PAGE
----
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Creating a Culture of Success

When we contemplate our career path within our company, one of the most important things to consider is something that is very difficult to get a read on—corporate culture. Culture is defined as the environment around which the corporate mission is achieved, and the values that define what the culture will be.

Why does it matter? Understanding the culture will help you operate with intention, and define how to get from Point A to Point B. A few years ago, I made a transition from a highly creative agency environment to a very metrics-driven technology company. The drastic culture change took me off-guard, and it took me a few months to come to realize that my new C-suite execs were most concerned about metrics and analytics—and not with the creative approach to my campaign.

Understanding your company culture and values will help you add value where there could be gaps. I worked in a company once where communication was terrible and led to misunderstandings, duplication of efforts, and divergent ways of doing things. Once I recognized this, I implemented regular briefing sessions with both the team and the executives so that we were all moving together in the same direction. We defined processes for tackling our work so that everyone understood how things were done, the necessary approval processes, and timelines.

These simple changes better managed expectations so that people were not surprised by the process or timeframe, and they respected that we needed to be thorough. For the team, we felt a culture shift from siloed responsibilities to teamwork. Employees began supporting one another in their tasks because we were clearly communicating our needs.

There are some critical questions to ask when evaluating culture. How are decisions made—and do execs seek the input and counsel of the team? Do people matter more than money? Is there a culture of promoting from within or are the opportunities limited? Is professional development encouraged through training, attending industry events, and being mentored by management for bigger responsibilities?

When it comes to culture, I often think of the saying “people won’t remember the things you said or did, but they will remember how you made them feel.” Remember, company culture isn’t just internal—it impacts how outsiders see you as well.

Global Cultures

Questions of culture are interesting when a company is based in another country. In fact, culture can be a huge stumbling block to doing business when not handled well. I’ve worked in companies that were negatively impacted because the approaches that worked in another country didn’t play well in the U.S., but the U.S. teams were not empowered to make necessary changes.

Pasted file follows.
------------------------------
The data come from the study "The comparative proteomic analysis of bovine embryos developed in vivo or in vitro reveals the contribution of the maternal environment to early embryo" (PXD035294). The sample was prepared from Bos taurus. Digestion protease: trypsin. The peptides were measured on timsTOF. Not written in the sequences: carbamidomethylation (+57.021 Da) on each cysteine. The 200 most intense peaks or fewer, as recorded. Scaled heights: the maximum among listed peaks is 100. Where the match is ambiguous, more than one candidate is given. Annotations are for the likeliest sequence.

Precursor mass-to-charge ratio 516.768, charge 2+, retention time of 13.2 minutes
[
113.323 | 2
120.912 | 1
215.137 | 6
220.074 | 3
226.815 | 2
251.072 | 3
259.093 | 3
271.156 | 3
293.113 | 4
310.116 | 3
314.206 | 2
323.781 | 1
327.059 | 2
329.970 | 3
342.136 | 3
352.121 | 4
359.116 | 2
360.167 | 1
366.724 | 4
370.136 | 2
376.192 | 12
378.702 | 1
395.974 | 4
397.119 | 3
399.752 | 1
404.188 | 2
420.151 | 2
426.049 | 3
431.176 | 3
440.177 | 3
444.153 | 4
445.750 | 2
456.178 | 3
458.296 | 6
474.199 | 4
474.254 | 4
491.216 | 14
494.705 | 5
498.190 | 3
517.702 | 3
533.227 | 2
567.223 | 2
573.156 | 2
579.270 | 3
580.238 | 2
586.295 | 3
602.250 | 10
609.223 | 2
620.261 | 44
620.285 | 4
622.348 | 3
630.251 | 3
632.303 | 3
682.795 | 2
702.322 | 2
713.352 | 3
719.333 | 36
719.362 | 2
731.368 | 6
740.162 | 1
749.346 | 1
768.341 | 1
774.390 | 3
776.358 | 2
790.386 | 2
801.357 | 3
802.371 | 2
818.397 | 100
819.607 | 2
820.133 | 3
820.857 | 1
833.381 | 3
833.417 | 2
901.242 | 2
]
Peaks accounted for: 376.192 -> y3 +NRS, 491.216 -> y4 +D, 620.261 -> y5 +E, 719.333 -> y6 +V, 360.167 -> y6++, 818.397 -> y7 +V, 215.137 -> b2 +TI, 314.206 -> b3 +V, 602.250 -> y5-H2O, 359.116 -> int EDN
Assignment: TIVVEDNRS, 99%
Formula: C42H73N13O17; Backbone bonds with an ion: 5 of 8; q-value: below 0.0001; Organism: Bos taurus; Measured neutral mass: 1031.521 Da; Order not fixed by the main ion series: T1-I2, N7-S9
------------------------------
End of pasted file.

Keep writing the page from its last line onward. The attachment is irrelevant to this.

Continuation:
When working with or for an international company, here are the questions I would ask:

• To what degree are the U.S. operations autonomous?

• How is the headquarters office influencing or dictating policies and processes for the U.S. team?

• Is there a counterpart for my role elsewhere, and how will he/she effect my role?

• Will I be reporting into a U.S.-based manager and a foreign manager? How will I need to manage conflict between the two?

• What is the process for making the big decisions and executing the mission?

• Everyone says they are a team. Does this company actually work as a global team and execute assignments together?

When the job market is lean, it’s difficult to take the time to evaluate the culture when you simply need a job. But right now, when our industry is undergoing mergers, buyouts, and personnel shake-ups, there was never a more opportune time to identify a culture where you can thrive.

Some words of caution—don’t only listen to the reputation a company has, because we all know gossip and hearsay can be wrong. Put more weight on what you hear from people who have worked there or worked closely with multiple members of the team.

In 2019, be intentional about making sure you are in a positive culture. A great first step: make a list of the things that are most important to you. And remember—you are your own best change agent. If you don’t like the culture at your current employer, you can take the initiative to begin implementing small changes to move things in a positive direction. Intangibles like a positive attitude, pouring into your team with renewed enthusiasm, and a focus on improved communication can be the beginning of a shift to a great culture.

Camille Burch

Camille Burch is a creative thinker, marketing strategist, and award-winning writer. She is the current editor of Digital Signage Magazine